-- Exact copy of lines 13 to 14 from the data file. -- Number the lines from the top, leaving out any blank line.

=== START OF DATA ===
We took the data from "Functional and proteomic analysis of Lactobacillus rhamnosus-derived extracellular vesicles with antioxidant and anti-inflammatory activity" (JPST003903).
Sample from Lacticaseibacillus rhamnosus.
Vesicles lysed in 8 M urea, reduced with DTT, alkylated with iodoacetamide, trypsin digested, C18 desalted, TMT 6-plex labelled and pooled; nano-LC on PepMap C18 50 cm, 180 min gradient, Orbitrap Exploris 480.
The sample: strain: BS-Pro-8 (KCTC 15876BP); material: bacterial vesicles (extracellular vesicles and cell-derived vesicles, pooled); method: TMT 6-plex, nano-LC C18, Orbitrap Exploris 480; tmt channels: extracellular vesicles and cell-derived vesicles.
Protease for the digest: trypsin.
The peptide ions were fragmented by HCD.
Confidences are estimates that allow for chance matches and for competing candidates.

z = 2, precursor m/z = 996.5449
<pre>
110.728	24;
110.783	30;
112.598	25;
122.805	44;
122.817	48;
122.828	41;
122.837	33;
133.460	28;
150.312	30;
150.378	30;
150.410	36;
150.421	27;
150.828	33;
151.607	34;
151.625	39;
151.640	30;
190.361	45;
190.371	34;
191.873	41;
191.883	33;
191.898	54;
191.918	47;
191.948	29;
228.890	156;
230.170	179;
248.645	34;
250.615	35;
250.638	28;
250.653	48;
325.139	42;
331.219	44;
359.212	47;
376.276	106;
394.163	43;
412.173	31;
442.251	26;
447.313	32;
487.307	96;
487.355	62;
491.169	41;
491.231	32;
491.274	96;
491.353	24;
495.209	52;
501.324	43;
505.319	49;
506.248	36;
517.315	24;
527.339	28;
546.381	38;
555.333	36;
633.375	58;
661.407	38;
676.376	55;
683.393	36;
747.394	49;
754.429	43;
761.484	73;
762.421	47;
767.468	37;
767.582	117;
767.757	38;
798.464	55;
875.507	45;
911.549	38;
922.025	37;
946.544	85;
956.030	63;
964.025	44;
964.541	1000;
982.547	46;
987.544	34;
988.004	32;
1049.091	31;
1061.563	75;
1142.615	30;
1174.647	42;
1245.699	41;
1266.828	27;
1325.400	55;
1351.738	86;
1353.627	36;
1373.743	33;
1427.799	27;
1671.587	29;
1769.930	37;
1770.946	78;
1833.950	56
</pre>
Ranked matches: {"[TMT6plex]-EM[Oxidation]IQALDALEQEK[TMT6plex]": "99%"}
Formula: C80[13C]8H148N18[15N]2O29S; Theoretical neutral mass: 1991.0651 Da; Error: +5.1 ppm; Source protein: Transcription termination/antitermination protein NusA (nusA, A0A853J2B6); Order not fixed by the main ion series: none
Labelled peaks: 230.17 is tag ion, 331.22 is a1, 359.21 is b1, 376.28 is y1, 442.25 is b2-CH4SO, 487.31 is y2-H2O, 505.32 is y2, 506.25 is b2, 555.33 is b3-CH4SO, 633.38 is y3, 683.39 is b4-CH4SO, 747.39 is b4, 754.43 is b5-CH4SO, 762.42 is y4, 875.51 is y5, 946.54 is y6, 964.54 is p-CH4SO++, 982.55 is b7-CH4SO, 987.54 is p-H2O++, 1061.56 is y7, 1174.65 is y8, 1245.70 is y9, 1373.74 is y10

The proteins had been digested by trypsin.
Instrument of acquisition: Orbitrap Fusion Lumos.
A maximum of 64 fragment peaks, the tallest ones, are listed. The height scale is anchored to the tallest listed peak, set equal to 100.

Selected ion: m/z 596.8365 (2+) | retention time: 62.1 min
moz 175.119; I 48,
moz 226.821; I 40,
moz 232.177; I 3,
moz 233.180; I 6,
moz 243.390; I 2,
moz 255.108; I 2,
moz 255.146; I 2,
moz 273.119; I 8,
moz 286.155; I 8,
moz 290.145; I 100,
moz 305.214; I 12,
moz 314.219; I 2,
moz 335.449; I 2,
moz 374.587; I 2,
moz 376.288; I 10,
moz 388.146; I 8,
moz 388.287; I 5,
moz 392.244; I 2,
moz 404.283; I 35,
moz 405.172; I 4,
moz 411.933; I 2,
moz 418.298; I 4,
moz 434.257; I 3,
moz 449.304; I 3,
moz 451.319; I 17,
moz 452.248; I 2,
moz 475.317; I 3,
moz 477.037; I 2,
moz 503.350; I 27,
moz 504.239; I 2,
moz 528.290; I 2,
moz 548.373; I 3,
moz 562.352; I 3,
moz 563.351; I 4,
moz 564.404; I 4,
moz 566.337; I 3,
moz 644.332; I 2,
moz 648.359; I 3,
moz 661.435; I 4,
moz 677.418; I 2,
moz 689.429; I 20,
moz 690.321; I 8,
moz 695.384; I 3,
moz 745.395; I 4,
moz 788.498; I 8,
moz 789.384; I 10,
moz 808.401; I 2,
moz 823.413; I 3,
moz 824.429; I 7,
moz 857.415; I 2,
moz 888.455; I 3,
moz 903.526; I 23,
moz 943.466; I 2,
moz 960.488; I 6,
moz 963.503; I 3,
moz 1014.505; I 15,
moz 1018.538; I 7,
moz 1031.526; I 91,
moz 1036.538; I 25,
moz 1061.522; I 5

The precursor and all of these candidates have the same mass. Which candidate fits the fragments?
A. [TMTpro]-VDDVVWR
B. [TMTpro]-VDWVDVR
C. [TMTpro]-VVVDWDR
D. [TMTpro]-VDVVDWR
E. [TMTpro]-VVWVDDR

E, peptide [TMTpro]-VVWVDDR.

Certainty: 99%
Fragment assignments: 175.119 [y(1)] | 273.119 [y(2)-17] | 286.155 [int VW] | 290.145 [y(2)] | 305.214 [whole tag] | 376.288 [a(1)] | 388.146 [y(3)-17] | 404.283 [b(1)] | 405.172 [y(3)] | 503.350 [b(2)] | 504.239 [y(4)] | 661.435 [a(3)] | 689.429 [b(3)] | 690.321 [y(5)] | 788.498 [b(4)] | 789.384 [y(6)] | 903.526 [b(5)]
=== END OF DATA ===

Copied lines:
122.805	44;
122.817	48;